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Thread: Best Practices?

  1. #31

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    Quote Originally Posted by 1Bluejay View Post
    TOTALLY agree with these posts here!! F'instance: the eyechart example. Very simple and effective to tell if a patient's Rx glasses SEE the letters better or not in a split-second!

    But after a tinkering session where several frequencies are increased in gain, and maybe noise reduction reduced, and perhaps a TV streamer SOLD and whatnot, we are sent packing to try these improvements out on our own, and then come back again and again till it's just right. No wonder I feel like my aud-guy and his two wonderful front office gals are like family to me. I see them more often than ... family!

    I even chided my aud-guy saying, "You know if you continue to sell these TV streamers, you should have a TV in the exam room here where we can see how it's set up and HOW IT WORKS before going home, pawing through a manual and trying to monkey through it on our own." Another good example is having a dedicated phone program vs Autophone. Which one's better? Well, to try it out, I literally dial Anthem Blue Cross insurance right in the exam room before leaving! There is no human (as far as I can tell) throughout that organization till you go thru about 50 steps of robo-attendant. It gives me a good 5 minutes of hearing what someone (or thing) sounds like on the phone, after which I could say: yea, nay, go away.

    But really, with aids ON, why can't we be given the exact same hearing test in a soundproof room to once again measure our tonal response and word recognition? Is it cuz headphones would cause irritating feedback? Then leave them off! Have the person sit with their brand spankin' new aids on and then do the test, A to Z. It's never been done for me in all the decades I've been buying aids.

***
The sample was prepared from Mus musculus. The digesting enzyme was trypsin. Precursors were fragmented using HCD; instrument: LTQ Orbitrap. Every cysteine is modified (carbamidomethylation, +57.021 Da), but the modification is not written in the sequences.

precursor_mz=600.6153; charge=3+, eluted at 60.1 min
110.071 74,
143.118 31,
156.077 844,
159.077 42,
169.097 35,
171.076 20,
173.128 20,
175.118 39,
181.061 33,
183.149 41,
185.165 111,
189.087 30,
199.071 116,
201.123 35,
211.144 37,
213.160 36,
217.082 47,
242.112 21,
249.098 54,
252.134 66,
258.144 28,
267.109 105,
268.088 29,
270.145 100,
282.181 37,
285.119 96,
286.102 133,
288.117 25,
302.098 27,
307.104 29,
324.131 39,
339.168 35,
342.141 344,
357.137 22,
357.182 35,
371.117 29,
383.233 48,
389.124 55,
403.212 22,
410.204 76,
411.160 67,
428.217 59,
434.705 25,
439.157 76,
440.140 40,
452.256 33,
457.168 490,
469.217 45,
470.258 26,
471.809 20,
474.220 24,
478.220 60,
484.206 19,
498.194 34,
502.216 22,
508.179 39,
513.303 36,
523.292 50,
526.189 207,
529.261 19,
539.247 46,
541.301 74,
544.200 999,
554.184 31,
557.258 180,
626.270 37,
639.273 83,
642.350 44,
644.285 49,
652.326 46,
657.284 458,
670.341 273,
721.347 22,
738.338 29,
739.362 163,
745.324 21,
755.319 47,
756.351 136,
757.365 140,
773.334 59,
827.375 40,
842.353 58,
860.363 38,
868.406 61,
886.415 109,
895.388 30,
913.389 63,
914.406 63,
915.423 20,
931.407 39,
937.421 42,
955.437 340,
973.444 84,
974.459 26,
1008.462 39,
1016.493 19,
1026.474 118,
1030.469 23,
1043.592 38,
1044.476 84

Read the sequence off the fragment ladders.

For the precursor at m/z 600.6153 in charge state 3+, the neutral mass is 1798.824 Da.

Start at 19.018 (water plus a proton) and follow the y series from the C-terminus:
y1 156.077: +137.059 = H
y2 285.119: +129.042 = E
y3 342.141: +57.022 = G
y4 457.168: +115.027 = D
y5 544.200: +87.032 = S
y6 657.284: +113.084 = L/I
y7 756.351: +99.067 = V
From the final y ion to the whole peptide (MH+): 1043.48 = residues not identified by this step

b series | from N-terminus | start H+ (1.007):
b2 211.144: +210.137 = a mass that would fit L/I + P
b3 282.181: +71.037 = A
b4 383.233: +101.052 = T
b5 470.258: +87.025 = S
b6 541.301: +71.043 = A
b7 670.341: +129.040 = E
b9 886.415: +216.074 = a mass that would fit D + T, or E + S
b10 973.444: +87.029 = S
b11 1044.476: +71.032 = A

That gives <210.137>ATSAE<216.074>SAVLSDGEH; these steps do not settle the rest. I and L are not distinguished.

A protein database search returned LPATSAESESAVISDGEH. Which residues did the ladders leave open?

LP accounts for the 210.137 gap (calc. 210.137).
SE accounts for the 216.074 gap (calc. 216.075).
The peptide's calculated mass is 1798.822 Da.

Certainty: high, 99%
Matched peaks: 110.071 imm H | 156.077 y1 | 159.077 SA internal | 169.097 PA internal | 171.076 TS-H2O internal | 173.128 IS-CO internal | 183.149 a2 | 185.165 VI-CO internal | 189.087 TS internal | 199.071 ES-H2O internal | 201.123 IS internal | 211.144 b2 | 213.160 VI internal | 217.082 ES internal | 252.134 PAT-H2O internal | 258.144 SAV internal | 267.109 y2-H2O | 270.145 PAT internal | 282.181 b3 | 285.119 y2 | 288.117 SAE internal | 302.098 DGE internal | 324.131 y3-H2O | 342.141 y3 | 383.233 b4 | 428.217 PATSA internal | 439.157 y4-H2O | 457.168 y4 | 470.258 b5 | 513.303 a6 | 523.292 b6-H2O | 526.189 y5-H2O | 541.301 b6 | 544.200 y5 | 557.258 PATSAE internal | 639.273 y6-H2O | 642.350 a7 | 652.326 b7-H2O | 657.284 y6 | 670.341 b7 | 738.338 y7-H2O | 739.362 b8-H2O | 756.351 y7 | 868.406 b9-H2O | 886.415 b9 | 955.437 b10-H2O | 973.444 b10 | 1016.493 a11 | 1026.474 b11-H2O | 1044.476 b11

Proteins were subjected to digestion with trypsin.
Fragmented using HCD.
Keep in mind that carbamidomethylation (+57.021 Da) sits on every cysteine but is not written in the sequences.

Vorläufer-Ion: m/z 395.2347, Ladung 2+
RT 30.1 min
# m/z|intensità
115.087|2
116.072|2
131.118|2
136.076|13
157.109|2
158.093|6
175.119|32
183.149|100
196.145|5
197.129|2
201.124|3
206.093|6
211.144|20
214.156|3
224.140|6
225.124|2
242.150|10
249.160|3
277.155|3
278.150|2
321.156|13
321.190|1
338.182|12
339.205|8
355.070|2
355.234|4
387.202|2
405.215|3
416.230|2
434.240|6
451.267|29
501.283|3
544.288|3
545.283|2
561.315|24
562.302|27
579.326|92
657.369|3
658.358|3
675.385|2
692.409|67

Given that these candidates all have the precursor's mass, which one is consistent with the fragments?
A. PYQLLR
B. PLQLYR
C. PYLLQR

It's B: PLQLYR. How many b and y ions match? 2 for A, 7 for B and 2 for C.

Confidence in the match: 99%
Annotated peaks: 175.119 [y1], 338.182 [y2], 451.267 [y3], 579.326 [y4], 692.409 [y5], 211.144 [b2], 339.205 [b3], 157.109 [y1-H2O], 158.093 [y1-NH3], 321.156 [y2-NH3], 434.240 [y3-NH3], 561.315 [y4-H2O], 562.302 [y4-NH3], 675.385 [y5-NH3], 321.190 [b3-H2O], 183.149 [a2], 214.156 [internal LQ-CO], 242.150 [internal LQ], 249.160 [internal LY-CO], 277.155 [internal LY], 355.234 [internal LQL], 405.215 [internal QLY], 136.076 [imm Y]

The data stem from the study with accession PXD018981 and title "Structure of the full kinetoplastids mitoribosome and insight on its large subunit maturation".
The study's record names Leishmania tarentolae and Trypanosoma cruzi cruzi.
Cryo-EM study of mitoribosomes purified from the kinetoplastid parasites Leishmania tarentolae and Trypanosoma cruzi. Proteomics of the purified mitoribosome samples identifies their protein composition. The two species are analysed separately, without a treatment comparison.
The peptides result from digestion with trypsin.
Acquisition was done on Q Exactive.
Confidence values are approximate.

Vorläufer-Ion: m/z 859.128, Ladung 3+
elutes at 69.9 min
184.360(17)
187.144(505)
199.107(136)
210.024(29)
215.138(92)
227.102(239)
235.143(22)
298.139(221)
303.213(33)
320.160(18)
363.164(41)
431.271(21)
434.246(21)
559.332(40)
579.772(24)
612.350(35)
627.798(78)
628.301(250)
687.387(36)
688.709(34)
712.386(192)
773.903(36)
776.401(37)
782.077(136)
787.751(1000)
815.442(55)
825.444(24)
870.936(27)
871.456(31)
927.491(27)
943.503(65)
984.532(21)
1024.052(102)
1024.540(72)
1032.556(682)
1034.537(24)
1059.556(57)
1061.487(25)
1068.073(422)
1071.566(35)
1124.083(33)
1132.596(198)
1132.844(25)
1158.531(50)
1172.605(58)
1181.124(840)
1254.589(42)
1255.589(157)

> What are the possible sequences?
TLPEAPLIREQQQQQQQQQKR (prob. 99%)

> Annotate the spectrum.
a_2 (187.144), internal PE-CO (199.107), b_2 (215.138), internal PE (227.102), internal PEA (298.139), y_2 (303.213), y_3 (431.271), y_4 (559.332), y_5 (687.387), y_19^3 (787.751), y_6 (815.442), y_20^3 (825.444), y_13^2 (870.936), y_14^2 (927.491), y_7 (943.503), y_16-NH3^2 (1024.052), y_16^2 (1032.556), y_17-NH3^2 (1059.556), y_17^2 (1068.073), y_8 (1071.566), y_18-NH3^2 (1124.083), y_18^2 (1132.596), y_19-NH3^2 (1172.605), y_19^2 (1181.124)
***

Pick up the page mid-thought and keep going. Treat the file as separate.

To actually SEE the level of improvement (slight, significant) would not only give the audiologist more credibility in the fit, but also the customer would go away knowing it was money well spent - or end the trial right there with PROOF that the HAs recommended were not optimal. Perhaps we need to organize a 10-person march (not exactly the Million Woman thing yet), and make our wishes known.
    While not for everyone, I believe I made the best decision by going the self programming route. I've have my new aids for almost 2 month now and I've made about 16 minor adjustments. I can't even fathom the costs and time if I had to go to the audiologist office for this. The best part is that I've been doing these adjustments in the real world. Just last week, I took my laptop & hi-pro setup in the car while my wife drove, as I wanted to adjust the compression a little for the background noise. Try doing that in an office!

  2. #32
    Join Date
    Dec 2014
    Location
    Adelaide, South Australia
    Posts
    83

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    Quote Originally Posted by 1Bluejay View Post
    TOTALLY agree with these posts here!! F'instance: the eyechart example. Very simple and effective to tell if a patient's Rx glasses SEE the letters better or not in a split-second!

    But after a tinkering session where several frequencies are increased in gain, and maybe noise reduction reduced, and perhaps a TV streamer SOLD and whatnot, we are sent packing to try these improvements out on our own, and then come back again and again till it's just right. No wonder I feel like my aud-guy and his two wonderful front office gals are like family to me. I see them more often than ... family!